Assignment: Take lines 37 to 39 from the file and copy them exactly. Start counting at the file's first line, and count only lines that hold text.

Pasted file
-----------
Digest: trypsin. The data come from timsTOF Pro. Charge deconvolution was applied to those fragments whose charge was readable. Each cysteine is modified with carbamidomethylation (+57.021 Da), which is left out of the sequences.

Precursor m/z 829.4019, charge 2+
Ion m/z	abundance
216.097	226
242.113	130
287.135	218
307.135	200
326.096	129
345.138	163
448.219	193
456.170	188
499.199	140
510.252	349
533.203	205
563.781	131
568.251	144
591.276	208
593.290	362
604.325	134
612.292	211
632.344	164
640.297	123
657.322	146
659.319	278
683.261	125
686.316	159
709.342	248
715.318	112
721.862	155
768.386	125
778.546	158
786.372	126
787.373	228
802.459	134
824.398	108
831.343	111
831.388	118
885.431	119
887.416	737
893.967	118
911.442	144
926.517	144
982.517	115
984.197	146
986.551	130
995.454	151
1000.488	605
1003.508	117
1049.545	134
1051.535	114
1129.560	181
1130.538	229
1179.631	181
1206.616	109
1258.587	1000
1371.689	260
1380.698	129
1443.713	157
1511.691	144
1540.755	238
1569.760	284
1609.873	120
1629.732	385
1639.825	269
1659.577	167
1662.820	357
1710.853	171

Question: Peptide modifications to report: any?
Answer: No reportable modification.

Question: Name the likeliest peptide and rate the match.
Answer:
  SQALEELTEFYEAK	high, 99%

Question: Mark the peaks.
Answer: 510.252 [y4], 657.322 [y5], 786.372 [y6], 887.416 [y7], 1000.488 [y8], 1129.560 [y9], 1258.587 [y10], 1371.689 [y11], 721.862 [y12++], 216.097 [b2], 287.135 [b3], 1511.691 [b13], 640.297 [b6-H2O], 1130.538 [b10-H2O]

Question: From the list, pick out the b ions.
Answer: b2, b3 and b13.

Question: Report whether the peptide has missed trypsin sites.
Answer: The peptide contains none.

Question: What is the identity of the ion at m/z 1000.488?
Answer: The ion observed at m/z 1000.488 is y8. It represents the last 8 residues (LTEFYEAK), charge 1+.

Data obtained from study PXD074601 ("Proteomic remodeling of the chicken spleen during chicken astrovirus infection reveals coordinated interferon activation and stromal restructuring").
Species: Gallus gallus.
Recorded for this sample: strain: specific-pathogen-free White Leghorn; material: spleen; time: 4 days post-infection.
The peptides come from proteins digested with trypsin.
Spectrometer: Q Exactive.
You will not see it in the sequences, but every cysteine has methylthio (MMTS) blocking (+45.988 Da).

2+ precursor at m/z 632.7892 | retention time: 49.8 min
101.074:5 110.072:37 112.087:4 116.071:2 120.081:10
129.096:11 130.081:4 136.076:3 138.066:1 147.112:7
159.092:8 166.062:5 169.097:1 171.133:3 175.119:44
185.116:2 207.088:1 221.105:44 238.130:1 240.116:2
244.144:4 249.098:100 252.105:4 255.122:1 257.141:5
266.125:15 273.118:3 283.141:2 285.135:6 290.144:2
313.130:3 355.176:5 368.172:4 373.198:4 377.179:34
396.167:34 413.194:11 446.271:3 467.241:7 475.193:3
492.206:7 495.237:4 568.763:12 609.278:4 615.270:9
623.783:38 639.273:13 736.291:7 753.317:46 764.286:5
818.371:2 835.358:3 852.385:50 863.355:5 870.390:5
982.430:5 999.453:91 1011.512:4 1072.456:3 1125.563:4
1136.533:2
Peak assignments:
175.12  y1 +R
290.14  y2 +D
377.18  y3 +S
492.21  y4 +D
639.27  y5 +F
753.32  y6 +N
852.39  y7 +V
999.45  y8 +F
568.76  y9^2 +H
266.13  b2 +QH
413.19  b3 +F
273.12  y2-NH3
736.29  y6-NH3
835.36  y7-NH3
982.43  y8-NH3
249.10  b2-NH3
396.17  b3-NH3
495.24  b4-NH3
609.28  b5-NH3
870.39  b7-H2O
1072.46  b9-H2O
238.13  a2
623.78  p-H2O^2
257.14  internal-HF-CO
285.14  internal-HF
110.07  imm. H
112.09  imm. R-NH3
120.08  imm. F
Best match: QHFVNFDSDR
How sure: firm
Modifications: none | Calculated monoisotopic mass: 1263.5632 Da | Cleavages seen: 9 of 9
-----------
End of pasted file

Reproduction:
831.388	118
885.431	119
887.416	737